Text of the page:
Turk’s Cap Lilies (Lilium canadense) are now at peak bloom in our woodland. Easily distinguished by their vibrant orange, recurved petals that earn them their name, their annual bloom is an eagerly awaited event for us.
Native to eastern U.S., this graceful wildflower thrives in moist, well-drained meadows and woody thickets, flowering best in full sun with up to twenty blooms per plant. Our heaviest bud count this year is thirteen.
Like many other cherished perennials, they bloom only for a short time in early summer. If they are not munched by deer, which find them a delicacy, or devoured by the noxious European red lily beetle (which is seriously decimating all our true lilies), they go on to form seed pods that resemble green hot-air balloons.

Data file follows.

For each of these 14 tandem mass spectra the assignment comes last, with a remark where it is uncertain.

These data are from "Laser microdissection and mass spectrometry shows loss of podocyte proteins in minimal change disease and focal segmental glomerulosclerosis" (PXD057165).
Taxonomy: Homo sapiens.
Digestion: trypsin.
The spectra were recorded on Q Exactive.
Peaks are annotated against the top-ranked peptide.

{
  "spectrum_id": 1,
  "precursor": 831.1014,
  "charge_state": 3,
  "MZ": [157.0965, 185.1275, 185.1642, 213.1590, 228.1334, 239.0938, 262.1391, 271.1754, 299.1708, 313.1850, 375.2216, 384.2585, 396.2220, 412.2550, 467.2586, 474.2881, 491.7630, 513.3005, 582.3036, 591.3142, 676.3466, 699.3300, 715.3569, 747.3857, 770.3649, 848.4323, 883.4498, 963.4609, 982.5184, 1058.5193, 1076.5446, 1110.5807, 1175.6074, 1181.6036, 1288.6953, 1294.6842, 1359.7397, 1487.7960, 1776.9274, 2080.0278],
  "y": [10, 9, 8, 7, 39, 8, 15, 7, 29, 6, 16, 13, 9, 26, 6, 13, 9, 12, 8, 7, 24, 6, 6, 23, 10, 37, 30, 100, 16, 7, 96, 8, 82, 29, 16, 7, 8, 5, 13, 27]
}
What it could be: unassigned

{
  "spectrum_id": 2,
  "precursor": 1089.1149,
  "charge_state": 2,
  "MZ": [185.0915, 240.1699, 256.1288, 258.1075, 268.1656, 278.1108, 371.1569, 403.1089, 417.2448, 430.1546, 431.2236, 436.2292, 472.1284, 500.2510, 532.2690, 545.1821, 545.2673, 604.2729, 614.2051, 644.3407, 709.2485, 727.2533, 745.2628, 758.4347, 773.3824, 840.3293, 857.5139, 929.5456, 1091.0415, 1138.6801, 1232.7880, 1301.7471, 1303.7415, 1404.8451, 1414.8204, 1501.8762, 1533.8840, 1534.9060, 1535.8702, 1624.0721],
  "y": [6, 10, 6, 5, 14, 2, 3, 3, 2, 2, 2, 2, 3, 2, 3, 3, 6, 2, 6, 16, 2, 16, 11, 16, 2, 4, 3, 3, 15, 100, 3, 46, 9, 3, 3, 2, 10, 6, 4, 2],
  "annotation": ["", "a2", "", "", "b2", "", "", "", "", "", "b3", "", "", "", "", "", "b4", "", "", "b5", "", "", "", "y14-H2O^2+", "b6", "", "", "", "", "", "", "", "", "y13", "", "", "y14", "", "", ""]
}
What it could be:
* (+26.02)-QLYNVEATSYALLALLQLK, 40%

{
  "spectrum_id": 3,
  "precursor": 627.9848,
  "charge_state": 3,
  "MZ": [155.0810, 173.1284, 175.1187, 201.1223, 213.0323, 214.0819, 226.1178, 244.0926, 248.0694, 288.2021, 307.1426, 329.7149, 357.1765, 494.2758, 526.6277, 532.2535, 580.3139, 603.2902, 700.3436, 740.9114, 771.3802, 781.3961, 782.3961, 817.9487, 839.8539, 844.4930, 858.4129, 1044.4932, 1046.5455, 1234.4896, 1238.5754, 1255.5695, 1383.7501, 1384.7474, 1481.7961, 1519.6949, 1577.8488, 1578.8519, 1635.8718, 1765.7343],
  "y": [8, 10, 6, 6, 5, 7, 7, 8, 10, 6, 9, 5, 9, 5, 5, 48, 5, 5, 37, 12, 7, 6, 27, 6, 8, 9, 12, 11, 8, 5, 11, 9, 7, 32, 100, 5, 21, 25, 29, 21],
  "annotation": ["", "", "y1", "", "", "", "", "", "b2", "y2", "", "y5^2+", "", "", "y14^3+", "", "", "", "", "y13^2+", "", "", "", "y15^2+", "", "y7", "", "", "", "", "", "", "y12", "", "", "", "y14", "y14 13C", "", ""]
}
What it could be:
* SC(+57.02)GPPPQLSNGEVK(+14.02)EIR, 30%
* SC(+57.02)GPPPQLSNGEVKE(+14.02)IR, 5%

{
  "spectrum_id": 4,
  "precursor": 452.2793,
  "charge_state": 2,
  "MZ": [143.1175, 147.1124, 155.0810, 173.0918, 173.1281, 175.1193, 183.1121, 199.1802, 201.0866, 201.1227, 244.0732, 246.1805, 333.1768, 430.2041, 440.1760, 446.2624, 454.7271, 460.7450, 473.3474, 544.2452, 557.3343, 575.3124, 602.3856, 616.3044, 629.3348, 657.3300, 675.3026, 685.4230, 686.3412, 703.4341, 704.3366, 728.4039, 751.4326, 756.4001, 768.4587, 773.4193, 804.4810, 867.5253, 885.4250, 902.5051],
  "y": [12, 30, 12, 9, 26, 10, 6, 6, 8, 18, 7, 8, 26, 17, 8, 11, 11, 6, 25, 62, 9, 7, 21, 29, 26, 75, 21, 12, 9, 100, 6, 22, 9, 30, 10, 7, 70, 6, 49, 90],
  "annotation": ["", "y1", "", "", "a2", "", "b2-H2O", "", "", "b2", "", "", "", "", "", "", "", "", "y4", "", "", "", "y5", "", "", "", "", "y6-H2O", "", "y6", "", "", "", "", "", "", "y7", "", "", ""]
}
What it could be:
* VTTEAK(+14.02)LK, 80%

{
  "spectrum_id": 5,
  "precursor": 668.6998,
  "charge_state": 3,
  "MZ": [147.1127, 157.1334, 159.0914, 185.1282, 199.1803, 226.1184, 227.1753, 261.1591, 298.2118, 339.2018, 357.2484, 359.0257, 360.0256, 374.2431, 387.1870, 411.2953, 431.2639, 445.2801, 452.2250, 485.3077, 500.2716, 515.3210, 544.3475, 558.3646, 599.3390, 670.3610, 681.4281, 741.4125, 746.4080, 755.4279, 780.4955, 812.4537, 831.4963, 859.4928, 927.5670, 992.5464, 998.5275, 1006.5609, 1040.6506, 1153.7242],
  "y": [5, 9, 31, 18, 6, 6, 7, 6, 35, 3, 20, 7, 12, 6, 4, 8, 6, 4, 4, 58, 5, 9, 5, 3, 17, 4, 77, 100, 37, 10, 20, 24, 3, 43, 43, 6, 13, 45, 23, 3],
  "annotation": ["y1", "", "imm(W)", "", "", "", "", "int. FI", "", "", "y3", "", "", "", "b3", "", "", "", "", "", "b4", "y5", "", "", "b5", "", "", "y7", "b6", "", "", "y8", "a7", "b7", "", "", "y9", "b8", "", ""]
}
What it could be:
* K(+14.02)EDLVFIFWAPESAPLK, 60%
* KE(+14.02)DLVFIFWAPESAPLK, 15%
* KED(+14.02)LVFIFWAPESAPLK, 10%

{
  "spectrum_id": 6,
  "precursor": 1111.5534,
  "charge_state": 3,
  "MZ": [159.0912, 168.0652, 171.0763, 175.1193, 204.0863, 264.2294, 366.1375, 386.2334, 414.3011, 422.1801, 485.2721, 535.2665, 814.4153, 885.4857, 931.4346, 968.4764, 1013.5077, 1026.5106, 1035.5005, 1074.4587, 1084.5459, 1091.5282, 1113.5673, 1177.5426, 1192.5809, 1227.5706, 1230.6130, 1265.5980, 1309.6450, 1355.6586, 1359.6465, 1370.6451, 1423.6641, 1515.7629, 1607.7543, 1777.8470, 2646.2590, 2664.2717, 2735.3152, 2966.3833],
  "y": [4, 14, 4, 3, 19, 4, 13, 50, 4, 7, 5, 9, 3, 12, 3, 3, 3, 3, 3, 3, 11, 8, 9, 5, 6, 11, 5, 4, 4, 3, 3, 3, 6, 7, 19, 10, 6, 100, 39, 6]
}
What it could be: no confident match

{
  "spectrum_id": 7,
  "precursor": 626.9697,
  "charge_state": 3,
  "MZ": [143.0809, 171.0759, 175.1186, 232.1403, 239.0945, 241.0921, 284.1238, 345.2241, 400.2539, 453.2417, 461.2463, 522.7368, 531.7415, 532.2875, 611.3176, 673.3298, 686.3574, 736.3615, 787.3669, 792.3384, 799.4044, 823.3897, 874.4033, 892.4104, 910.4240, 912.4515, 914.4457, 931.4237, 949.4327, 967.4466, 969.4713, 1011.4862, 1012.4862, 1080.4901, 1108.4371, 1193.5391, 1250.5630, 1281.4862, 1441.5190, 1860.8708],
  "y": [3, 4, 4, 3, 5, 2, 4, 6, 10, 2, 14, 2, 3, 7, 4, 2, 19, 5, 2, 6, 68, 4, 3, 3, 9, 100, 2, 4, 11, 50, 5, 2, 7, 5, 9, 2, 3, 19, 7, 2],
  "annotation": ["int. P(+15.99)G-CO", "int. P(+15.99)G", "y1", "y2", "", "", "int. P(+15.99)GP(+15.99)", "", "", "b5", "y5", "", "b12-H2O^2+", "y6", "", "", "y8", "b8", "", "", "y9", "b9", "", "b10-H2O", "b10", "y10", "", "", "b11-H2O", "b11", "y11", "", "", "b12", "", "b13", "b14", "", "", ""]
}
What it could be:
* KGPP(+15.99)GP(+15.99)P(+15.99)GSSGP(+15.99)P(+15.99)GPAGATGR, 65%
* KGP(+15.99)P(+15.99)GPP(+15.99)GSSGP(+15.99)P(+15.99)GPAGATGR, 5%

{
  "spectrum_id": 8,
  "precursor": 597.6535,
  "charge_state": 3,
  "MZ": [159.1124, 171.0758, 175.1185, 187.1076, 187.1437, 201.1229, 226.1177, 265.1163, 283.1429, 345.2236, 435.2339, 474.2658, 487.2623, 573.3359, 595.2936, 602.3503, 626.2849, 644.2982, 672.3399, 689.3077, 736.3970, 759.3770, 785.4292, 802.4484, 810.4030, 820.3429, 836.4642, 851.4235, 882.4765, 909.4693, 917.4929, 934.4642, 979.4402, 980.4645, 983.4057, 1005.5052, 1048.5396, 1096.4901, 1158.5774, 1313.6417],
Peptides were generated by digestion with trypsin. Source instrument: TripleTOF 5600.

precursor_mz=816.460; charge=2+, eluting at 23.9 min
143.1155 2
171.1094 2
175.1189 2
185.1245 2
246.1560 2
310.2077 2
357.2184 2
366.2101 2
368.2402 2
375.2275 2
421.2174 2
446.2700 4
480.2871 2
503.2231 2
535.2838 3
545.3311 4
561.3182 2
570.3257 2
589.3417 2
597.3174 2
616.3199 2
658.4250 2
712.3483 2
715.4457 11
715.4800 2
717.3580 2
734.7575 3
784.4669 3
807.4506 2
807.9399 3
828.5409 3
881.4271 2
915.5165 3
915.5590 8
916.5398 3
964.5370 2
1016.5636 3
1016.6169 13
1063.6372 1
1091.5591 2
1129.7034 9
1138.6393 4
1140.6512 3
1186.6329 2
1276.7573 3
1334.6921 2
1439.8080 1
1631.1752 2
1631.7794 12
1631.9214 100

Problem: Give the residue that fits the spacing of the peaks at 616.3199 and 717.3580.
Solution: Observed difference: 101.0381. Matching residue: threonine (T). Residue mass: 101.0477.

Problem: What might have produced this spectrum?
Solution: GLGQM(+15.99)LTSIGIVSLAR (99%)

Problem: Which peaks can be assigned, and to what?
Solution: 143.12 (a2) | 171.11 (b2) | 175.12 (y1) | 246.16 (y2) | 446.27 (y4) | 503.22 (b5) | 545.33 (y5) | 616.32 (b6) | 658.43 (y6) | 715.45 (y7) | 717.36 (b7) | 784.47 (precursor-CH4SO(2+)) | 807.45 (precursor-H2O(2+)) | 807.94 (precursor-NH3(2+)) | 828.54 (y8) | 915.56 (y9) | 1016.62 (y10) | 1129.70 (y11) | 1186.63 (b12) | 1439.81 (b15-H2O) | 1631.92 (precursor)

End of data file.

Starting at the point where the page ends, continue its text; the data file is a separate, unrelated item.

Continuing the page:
In the fall, these pods turn brown and crack open to reveal stacks of winged seeds that are dispersed by the wind. Often, we will grab a handful to sow on our walks to help increase their number.
Native plant nurseries offer bulbs for sale, but be warned, rodents love to eat them so to protect your investment, take precautions to discourage them from nibbling. Wire mesh baskets seem to be the easiest, longest lasting and least toxic method.
Siting is very important – they cannot tolerate dry soil, preferring evenly moist, well-drained, neutral pH soil enriched with compost. As I mentioned before, full sun is best, although part sun is tolerable. Mulch well and underplant with ostrich ferns, which shade the bulb roots and complement this lily’s unique beauty.